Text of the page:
Those suffering from Crohn’s Disease should be hopeful about this new finding, but researchers are still figuring out how they can take this information and translate it into a cure. The fact that the condition is genetic coupled with the presence of specific fungus and bacteria creates the environment for a possible medication to come to the market, but until more is known it’s hard to predict how this will take shape.
One of the few options available right now is for people to take medication that suppresses their immune system, which reduces the symptoms they experience but can also lead to an increased ability to come down with regular illnesses and the inability to fight infection.
On a larger note, learning more about Crohn’s Disease again stresses the importance of an anti-inflammatory diet and the benefits that it can provide. If the condition is truly caused by the presence of this slimy film, people might find it to be in their best interest to reduce any chance of inflammation whenever they can. It’s thought that some individuals are simply built to be more susceptible to these kinds of conditions, so setting ourselves up for success with a healthy microbiome is the best chance to avoid these major conditions.
The foods we eat are only a part of the puzzle when it comes to our overall health and how we can help to avoid chronic conditions like Crohn’s Disease or other digestive or hormonal concerns. The pesticides on our food, the products we use to clean our homes, and the prevalence of genetically modified ingredients can all play a role in how our bodies process the things we interact with and how well our microbiome holds up.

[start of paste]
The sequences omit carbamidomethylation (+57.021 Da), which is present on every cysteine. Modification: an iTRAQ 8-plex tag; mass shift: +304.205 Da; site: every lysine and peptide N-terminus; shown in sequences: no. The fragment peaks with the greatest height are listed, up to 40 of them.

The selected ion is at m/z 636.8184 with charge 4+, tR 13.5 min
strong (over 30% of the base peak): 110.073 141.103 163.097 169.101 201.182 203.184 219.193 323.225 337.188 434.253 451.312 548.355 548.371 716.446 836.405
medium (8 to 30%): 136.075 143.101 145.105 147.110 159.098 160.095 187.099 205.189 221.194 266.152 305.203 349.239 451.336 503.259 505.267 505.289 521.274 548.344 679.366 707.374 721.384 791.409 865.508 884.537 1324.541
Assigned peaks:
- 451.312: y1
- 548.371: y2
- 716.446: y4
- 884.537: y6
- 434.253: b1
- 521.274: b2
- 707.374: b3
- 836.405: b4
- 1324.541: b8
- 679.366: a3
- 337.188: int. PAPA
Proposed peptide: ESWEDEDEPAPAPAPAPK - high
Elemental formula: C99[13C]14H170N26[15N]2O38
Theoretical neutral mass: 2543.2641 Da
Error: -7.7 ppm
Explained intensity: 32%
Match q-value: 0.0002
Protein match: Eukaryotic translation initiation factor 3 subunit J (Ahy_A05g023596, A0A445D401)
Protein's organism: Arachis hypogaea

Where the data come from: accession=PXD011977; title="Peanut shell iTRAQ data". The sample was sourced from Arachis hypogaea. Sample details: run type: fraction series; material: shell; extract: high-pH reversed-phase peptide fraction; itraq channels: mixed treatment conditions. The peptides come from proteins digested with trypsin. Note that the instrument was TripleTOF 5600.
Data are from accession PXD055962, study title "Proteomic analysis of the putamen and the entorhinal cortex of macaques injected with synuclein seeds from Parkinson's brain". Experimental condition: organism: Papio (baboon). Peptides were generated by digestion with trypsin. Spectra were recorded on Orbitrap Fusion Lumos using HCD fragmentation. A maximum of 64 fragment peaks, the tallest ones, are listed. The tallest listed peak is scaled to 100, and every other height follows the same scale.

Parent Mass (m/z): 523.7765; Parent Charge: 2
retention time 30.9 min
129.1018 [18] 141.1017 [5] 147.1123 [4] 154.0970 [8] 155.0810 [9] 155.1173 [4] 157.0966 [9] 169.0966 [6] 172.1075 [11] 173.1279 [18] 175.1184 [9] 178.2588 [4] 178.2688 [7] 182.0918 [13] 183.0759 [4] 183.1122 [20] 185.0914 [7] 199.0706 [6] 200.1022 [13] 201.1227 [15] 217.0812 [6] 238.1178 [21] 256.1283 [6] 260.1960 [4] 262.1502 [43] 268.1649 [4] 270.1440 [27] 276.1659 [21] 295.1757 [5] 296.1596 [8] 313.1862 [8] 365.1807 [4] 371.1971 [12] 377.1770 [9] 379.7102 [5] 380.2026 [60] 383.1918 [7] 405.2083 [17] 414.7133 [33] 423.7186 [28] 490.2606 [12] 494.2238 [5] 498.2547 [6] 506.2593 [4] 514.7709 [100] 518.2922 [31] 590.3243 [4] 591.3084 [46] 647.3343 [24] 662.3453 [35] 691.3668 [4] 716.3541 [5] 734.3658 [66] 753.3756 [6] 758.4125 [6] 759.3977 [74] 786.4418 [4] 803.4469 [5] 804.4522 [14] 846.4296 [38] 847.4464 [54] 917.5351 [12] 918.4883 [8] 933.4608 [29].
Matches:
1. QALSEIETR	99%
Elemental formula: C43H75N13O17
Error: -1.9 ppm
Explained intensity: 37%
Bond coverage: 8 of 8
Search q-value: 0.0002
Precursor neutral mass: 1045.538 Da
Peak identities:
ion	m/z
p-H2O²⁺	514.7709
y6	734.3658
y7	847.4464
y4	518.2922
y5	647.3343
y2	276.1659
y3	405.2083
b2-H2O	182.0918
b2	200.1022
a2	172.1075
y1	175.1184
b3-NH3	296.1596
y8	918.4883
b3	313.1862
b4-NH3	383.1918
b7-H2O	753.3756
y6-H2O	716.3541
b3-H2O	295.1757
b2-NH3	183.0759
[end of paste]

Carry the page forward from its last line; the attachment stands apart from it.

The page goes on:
If you’re suffering from Crohn’s Disease, another inflammatory condition, or if you’re simply keeping a better eye on your health, contact Burlison Clinic today. We take a functional medicine approach and treat the whole body, with mental and physical aspects of your health combining with our personalized health plans.
Curious about what we offer and how we can help? Contact us today to request an appointment. We can’t wait to meet you and help you on the path to getting your life back!
Read more on digestion
We’re told to constantly wash our hands growing up – wash before dinner, wash after we use the restroom, and wash after we pet the dog. Many other countless times our parents are urging us to be cleaner, asking us to shower more often and keep a clean and dust free room. As adults, some of us have taken those habits to the extreme, avoiding germs like the plague. Often called germaphobes, these individuals are constantly afraid that germs will make them sick, so they aim to live as sterile of a life as possible.